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Research in Southern India provides a sweet look at preservation of ecological knowledge

Date:
November 30, 2012
Source:
Boise State University
Summary:
A professor in anthropology studies behavioral and evolutionary ecology in small-scale societies. Her latest project looks at the honey-gathering Jenu Kuruba tribe in South India and how its cultural knowledge is being preserved, or lost, in our modern world.

A well-known proverb states that, "It takes a village to raise a child." According to Kathryn Demps, it also takes a village to preserve ecological knowledge in upcoming generations.

Demps, A Boise State University visiting assistant professor in anthropology, studies behavioral and evolutionary ecology in small-scale societies. Her latest project looks at the honey-gathering Jenu Kuruba tribe in South India and how its cultural knowledge is being preserved, or lost, in our modern world.

"What we learn from others -- our culture, skills, values, beliefs and knowledge -- is passed through the generations," she said. "How it is passed down can change the body of knowledge."

Demps noted that in today's race toward homogenous societies, indigenous knowledge is being lost even faster than languages.

One example is medicinal specialists. In the 1980s, the first hospital in the area populated by the Jenu Kuruba opened; 1985 was the last year for a recorded medicinal ceremony. Gurus didn't train more apprentices because no one wanted to learn, and as a result, the knowledge has been completely lost in just one generation.

The Jenu Kuruba comprise a band of small communities located in the forested Kodagu District. For generations, young men from the tribe have collected wild honey by nimbly scaling massive trees. Because honey is in such high demand in the cities for its purported medicinal qualities, it fetches a high price and is an important part of the local economy.

But the skills needed to harvest this precious commodity are at risk of dying out. Several former honey-gathering communities were moved away from the forests in an attempt to create national parks, and those that remain (thanks to special rights from the government to live in the forest and collect non-timber products) are now sending children to school during the day, drastically affecting how, or even if, they learn necessary honey-gathering skills.

Prior to construction of the local school in the 1970s, children rarely received a formal, western education. While the average level of education is still low, most children are spending at least a few critical years learning new skills at the expense of traditional, indigenous knowledge.

"Kids need to learn how to climb trees and how to make big, smoky torches from sticks wrapped in green leaves," Demps said. "They have to learn to climb onto the branches and cut off the honeycomb. There also are ritual things like the honey-collecting song that is supposed to appease the bees and show brotherhood."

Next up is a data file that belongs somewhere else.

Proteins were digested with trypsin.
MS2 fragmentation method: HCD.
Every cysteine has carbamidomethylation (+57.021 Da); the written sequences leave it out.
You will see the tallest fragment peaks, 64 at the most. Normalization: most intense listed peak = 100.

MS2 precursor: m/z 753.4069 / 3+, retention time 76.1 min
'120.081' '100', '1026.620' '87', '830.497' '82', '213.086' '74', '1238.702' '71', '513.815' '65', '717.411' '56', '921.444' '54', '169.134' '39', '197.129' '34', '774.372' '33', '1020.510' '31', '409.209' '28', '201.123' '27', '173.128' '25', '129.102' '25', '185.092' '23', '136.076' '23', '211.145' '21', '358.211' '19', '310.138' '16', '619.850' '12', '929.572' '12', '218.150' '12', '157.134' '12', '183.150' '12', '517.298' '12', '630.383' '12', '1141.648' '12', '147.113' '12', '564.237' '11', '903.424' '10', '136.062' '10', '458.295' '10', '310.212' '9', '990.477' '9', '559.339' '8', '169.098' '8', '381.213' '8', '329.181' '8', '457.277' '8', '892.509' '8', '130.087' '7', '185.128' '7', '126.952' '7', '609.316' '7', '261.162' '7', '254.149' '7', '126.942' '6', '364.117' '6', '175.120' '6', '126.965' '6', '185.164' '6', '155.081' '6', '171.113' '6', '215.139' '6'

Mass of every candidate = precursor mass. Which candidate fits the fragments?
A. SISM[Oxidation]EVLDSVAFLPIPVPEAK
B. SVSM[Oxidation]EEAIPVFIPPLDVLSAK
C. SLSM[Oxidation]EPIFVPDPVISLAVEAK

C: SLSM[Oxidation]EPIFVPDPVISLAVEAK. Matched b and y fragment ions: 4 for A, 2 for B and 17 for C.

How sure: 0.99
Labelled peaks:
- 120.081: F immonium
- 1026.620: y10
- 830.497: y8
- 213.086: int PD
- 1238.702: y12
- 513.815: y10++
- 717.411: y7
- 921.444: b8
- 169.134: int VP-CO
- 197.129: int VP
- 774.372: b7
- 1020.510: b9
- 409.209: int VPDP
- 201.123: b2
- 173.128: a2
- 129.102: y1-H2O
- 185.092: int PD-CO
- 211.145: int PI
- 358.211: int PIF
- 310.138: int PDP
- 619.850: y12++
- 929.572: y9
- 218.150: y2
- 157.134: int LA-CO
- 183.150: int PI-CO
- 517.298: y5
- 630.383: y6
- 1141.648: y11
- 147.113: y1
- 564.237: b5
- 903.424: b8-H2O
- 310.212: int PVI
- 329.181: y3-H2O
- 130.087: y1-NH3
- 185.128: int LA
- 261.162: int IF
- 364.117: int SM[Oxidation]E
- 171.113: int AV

Locals learn at an early age to scale trees by shimmying 100 feet up the trunk, pressing their feet flat into the bark and using their arms to pull themselves ever higher. Young boys pick this up by playing a traditional climbing game called mara cothi, which means "tree monkey" and is similar to an arboreal version of tag. Because the climb can be so dangerous, young men often leave offerings at the base of a tree, asking for a blessing for a safe climb.

More skilled gatherers also need to know how to work with the bees, coaxing the queen into a new hive, gathering the honey or calming a troubled colony. This is especially important given that the largest honeybees in the region are massive compared to the average Idaho varieties, and pack a powerful sting.

Demps and fellow researchers are evaluating data collected from almost 200 local residents ages 6-65 in order to understand what residents know at various ages, and who they learned it from.

"If we know what people are learning, and how they are learning it, we can make recommendations that may remove conflicts affecting traditional knowledge," Demps said. "For instance, giving children just five or six days a month off of school can make a big difference. That has been shown to be enough time for children to learn the skills they need to collect honey but still learn western knowledge. They also can learn how to collect forest foods for better nutrition as they are out hunting and gathering, as well as medicinal knowledge and how to manage the environment so that they are less likely to deforest the area."

Demps has published two papers based on her research and is working on another based on traditional knowledge and schooling. She hopes to eventually write a book examining the tribe's traditional life ways that draws on various firsthand accounts over the past two centuries.


Story Source:

The above story is based on materials provided by Boise State University. Note: Materials may be edited for content and length.


Cite This Page:

Boise State University. "Research in Southern India provides a sweet look at preservation of ecological knowledge." ScienceDaily. ScienceDaily, 30 November 2012. <www.sciencedaily.com/releases/2012/11/121130151610.htm>.
Boise State University. (2012, November 30). Research in Southern India provides a sweet look at preservation of ecological knowledge. ScienceDaily. Retrieved July 24, 2014 from www.sciencedaily.com/releases/2012/11/121130151610.htm
Boise State University. "Research in Southern India provides a sweet look at preservation of ecological knowledge." ScienceDaily. www.sciencedaily.com/releases/2012/11/121130151610.htm (accessed July 24, 2014).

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